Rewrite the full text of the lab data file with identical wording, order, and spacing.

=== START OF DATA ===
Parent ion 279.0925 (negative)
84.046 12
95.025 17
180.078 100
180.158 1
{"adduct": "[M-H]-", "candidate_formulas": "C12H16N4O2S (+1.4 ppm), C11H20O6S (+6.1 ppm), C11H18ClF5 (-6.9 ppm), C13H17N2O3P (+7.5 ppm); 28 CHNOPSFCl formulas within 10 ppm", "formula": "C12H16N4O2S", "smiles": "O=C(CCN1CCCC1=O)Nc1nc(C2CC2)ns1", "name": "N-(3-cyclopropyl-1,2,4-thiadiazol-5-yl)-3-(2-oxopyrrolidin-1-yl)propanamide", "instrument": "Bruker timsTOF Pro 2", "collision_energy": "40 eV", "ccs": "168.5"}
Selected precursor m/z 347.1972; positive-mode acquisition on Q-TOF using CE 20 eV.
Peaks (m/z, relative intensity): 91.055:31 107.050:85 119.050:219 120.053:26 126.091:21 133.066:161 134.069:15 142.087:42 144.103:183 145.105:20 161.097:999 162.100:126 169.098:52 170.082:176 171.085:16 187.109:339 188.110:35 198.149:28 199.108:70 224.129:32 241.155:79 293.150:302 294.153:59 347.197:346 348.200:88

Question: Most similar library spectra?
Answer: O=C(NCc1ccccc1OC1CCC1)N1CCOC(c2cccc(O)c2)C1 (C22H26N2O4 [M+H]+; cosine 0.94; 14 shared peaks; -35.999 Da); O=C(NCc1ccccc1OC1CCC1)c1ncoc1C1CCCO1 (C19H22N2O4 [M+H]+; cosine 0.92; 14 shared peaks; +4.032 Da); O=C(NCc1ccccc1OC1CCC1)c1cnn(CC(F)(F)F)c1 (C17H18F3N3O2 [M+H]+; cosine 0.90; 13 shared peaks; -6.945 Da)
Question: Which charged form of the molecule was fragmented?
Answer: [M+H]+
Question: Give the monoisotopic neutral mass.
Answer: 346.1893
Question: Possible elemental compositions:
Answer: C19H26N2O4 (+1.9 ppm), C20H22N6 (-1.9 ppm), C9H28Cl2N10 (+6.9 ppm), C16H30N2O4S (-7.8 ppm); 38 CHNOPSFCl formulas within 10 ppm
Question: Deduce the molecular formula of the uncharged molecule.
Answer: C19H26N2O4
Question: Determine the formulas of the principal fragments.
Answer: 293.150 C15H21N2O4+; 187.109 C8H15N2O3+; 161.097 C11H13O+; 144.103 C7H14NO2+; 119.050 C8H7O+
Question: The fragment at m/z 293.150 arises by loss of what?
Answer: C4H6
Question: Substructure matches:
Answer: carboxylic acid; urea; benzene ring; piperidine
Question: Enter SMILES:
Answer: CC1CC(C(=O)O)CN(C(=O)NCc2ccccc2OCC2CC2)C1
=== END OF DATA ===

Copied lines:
Parent ion 279.0925 (negative)
84.046 12
95.025 17
180.078 100
180.158 1
{"adduct": "[M-H]-", "candidate_formulas": "C12H16N4O2S (+1.4 ppm), C11H20O6S (+6.1 ppm), C11H18ClF5 (-6.9 ppm), C13H17N2O3P (+7.5 ppm); 28 CHNOPSFCl formulas within 10 ppm", "formula": "C12H16N4O2S", "smiles": "O=C(CCN1CCCC1=O)Nc1nc(C2CC2)ns1", "name": "N-(3-cyclopropyl-1,2,4-thiadiazol-5-yl)-3-(2-oxopyrrolidin-1-yl)propanamide", "instrument": "Bruker timsTOF Pro 2", "collision_energy": "40 eV", "ccs": "168.5"}
Selected precursor m/z 347.1972; positive-mode acquisition on Q-TOF using CE 20 eV.
Peaks (m/z, relative intensity): 91.055:31 107.050:85 119.050:219 120.053:26 126.091:21 133.066:161 134.069:15 142.087:42 144.103:183 145.105:20 161.097:999 162.100:126 169.098:52 170.082:176 171.085:16 187.109:339 188.110:35 198.149:28 199.108:70 224.129:32 241.155:79 293.150:302 294.153:59 347.197:346 348.200:88

Question: Most similar library spectra?
Answer: O=C(NCc1ccccc1OC1CCC1)N1CCOC(c2cccc(O)c2)C1 (C22H26N2O4 [M+H]+; cosine 0.94; 14 shared peaks; -35.999 Da); O=C(NCc1ccccc1OC1CCC1)c1ncoc1C1CCCO1 (C19H22N2O4 [M+H]+; cosine 0.92; 14 shared peaks; +4.032 Da); O=C(NCc1ccccc1OC1CCC1)c1cnn(CC(F)(F)F)c1 (C17H18F3N3O2 [M+H]+; cosine 0.90; 13 shared peaks; -6.945 Da)
Question: Which charged form of the molecule was fragmented?
Answer: [M+H]+
Question: Give the monoisotopic neutral mass.
Answer: 346.1893
Question: Possible elemental compositions:
Answer: C19H26N2O4 (+1.9 ppm), C20H22N6 (-1.9 ppm), C9H28Cl2N10 (+6.9 ppm), C16H30N2O4S (-7.8 ppm); 38 CHNOPSFCl formulas within 10 ppm
Question: Deduce the molecular formula of the uncharged molecule.
Answer: C19H26N2O4
Question: Determine the formulas of the principal fragments.
Answer: 293.150 C15H21N2O4+; 187.109 C8H15N2O3+; 161.097 C11H13O+; 144.103 C7H14NO2+; 119.050 C8H7O+
Question: The fragment at m/z 293.150 arises by loss of what?
Answer: C4H6
Question: Substructure matches:
Answer: carboxylic acid; urea; benzene ring; piperidine
Question: Enter SMILES:
Answer: CC1CC(C(=O)O)CN(C(=O)NCc2ccccc2OCC2CC2)C1